Printer Friendly

The Taurus giants.

The constellation of Taurus, the celestial Bull, one of the oldest to have been designated, is easily recognisable against the northern night sky during the southern hemisphere summer. The Germans call this constellation 'der Stier'. It was also known for being rich in maidens, referring to the Hyades and Pleiades, the daughters of Atlas. As an ancient zodiacal constellation it was also referred to as the Cock, or Hen, recalling the Hen and Chickens of the Pleiades.

The constellation Taurus enriches our insight into space with a few exceptional and unique giants. Alpha Tauri or Aldebaran (magnitude 0.3) conveniently indicates the Bull's red fiery eye. The name comes from Al Babaran, the "Follower" of the Pleiades, the best known open cluster in the night sky, also in Taurus. Although Aldebaran appears in the Hyades star cluster, it is actually a foreground star, only 68 light years distant. The naked eye Hyades star grouping represents the Bull's head and is 150 light years distant. The Taurids Meteor shower radiates every year around early November from a point north of, and preceding Aldebaran. These meteors are slow but can sport a few fireballs.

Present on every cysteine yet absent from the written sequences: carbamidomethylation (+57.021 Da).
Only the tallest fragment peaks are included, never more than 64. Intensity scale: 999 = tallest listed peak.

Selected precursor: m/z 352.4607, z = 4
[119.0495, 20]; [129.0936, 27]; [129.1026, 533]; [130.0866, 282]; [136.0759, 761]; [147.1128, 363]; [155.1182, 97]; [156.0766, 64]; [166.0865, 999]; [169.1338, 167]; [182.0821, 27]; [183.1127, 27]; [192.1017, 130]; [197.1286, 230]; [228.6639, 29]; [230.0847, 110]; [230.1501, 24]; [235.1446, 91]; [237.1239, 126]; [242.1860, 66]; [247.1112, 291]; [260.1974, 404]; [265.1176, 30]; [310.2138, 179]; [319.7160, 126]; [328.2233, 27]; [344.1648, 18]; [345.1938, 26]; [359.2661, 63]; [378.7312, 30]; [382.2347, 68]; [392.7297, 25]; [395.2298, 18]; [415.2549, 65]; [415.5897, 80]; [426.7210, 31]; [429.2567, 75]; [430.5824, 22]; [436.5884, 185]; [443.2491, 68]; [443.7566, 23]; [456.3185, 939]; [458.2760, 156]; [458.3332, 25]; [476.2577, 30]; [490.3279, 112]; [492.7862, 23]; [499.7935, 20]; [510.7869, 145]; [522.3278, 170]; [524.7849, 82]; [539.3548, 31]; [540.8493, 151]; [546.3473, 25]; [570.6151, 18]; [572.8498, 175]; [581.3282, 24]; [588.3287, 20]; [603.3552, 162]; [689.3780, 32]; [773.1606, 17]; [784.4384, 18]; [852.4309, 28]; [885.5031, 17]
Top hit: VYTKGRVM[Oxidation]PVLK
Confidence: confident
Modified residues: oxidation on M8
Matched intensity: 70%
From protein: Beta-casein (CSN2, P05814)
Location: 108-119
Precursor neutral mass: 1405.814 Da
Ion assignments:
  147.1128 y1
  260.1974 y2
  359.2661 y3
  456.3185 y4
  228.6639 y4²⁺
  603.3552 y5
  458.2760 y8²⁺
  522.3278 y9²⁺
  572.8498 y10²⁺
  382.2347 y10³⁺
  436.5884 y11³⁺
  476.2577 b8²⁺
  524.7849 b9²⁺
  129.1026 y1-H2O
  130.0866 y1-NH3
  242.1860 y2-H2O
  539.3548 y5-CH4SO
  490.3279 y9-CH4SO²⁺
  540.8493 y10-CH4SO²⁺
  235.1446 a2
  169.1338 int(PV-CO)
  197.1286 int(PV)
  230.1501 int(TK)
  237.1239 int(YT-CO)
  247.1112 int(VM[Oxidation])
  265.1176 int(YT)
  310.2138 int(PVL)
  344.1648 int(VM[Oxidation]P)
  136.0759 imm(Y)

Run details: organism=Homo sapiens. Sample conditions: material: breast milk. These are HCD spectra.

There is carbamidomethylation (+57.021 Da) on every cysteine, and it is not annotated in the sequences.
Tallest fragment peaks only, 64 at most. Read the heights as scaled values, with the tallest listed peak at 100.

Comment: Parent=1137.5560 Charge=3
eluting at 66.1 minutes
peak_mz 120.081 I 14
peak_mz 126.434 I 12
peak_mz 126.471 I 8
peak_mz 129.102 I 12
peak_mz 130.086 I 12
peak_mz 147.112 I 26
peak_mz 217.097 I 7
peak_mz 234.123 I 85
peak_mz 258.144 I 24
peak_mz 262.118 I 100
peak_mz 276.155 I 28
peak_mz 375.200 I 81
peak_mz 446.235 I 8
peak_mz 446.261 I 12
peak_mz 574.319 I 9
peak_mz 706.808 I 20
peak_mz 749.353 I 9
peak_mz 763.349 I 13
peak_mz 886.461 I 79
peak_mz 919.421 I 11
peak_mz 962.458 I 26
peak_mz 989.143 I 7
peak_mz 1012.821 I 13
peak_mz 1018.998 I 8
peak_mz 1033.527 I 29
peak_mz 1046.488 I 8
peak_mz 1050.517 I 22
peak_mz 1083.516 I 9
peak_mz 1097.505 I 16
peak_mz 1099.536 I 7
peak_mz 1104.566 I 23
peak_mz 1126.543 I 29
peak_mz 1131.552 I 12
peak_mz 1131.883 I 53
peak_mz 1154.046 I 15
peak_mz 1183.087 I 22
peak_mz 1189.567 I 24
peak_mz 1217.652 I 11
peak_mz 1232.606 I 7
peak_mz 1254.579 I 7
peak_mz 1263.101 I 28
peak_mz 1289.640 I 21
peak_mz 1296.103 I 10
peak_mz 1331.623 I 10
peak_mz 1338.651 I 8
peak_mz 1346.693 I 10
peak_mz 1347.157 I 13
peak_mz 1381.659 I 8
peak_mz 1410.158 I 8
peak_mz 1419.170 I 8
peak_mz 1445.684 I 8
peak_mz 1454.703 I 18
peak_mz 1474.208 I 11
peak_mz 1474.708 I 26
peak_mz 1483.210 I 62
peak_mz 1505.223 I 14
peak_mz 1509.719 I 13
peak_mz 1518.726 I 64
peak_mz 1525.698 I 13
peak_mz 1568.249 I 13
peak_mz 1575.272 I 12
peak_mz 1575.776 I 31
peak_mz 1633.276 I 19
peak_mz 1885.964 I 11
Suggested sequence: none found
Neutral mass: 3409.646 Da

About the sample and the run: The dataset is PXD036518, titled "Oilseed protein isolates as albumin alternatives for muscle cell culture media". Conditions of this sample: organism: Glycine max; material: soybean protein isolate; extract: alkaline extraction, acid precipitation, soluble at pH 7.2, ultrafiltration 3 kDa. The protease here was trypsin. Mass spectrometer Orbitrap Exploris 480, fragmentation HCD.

The galaxy IC 374, not actually classified as one of this constellation's giants, is situated 50' west of Aldebaran. It is a faint object which becomes slightly brighter towards the middle. It is something of a challenge to spot its weak glow against the glare of bright Aldebaran. Although faint, it is quite something for this galaxy to have such a famous and wonderful star as its neighbour.

The western 'eye' of the Bull is represented by magnitude 3.5 epsilon Tauri or, Oculus Boreus. Continue 1.5 degrees further west to locate one of the most famous reflection emission nebulae in the night sky. Variable stars are not uncommon but here we have one, accompanied by a very special object: NGC 1554/55 possesses a variable nebula that makes the combination outstanding. Russell Hind, who discovered the phenomenon, was an English astronomer employed at George Bishop's Observatory. On 11 October 1852, during a routine observation, he saw a glow situated close to a magnitude 9.8 star in the north-eastern part of Taurus. It was in fact a variable star and variable nebula, now known as Hind's Variable Nebula, and possibly in the region of 5 million years old. Tau Tauri's starlight illuminates the gas and dust surrounding the nebula, which varies between magnitude 9 and 13.5. Inside this gentle haze two dusty parts correspond to NGC 1554 and NGC 1555, with NGC 1555 a tad brighter. My notes of a year ago indicate an extremely faint, gentle north-south wispy arc of nebulosity, barely magnitude 12, close to Tau Tauri's western side.